At the beginning of the current academic year, I was prevailed upon to serve as secretary again and was told that my minutes are always so accurate, and so forth .... What this vote of confidence tells me is that my rearrangement of things in the past has not occasioned question, and so I feel free to continue the practice. (Now that I am admitting it publicly, I may well run into trouble when my next set of minutes is considered at the beginning of a meeting.)
I should hasten to add that I make no statement in my minutes that my report of the meeting is strictly chronological. I list numbered items of business. One might infer that I am following strict chronological order, but I have given no such promise or guarantee.
I mention my practice in the writing of minutes by way of prelude to some comments I wish to make on a deeper issue in philosophy of history, namely, to what extent the stories we tell about our own lives should be understood as chronological, as reflecting the events that actually happened in the order in which they happened. I am convinced that our narratives often violate narrative sequence; even without thinking about what we are doing, we sometimes substitute reasons or justifications (non-temporal in their order of presentation) for narrative episodes or factors (temporal).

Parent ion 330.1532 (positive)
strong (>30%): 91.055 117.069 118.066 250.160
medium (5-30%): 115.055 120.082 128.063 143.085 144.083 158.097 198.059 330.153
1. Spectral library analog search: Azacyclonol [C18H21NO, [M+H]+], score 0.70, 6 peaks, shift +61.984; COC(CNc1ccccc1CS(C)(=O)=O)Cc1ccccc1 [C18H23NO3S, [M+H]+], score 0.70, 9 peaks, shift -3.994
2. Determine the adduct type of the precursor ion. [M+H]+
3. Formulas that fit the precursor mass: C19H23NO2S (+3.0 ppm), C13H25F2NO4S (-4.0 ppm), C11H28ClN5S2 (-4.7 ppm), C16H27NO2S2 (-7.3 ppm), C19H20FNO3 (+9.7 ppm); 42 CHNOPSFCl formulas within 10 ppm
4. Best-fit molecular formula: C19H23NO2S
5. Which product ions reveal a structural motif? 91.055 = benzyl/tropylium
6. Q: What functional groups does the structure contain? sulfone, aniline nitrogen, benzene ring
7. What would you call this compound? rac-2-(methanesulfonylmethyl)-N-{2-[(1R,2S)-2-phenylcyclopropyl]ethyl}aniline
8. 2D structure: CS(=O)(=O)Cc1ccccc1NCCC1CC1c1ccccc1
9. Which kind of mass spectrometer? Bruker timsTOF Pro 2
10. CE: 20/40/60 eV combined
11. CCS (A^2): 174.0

This is a general problem in philosophy of history, and I have explored it to some extent in my book How Memory Shapes Narratives: A Philosophical Essay on Redeeming the Past. [NOTE 1]. I do not propose to go over the same ground here; instead I will comment on two developments in my own life as illustrating the general difficulty of which I spoke in the book. Both these developments took place since the book was written. The first is my adoption of vegetarianism; the second is my decision to affiliate with an Anglican church.